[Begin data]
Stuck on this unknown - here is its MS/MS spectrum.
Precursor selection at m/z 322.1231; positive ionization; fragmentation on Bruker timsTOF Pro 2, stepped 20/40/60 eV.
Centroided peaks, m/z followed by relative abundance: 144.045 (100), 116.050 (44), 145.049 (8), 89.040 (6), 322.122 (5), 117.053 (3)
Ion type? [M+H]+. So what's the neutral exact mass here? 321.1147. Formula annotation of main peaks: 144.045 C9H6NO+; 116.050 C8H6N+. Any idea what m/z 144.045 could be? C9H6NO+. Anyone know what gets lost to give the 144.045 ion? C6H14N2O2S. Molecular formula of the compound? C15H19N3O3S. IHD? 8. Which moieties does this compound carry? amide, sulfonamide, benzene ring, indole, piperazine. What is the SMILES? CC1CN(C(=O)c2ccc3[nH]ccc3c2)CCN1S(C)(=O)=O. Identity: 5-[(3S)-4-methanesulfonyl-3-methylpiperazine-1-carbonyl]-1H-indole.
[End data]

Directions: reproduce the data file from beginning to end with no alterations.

Stuck on this unknown - here is its MS/MS spectrum.
Precursor selection at m/z 322.1231; positive ionization; fragmentation on Bruker timsTOF Pro 2, stepped 20/40/60 eV.
Centroided peaks, m/z followed by relative abundance: 144.045 (100), 116.050 (44), 145.049 (8), 89.040 (6), 322.122 (5), 117.053 (3)
Ion type? [M+H]+. So what's the neutral exact mass here? 321.1147. Formula annotation of main peaks: 144.045 C9H6NO+; 116.050 C8H6N+. Any idea what m/z 144.045 could be? C9H6NO+. Anyone know what gets lost to give the 144.045 ion? C6H14N2O2S. Molecular formula of the compound? C15H19N3O3S. IHD? 8. Which moieties does this compound carry? amide, sulfonamide, benzene ring, indole, piperazine. What is the SMILES? CC1CN(C(=O)c2ccc3[nH]ccc3c2)CCN1S(C)(=O)=O. Identity: 5-[(3S)-4-methanesulfonyl-3-methylpiperazine-1-carbonyl]-1H-indole.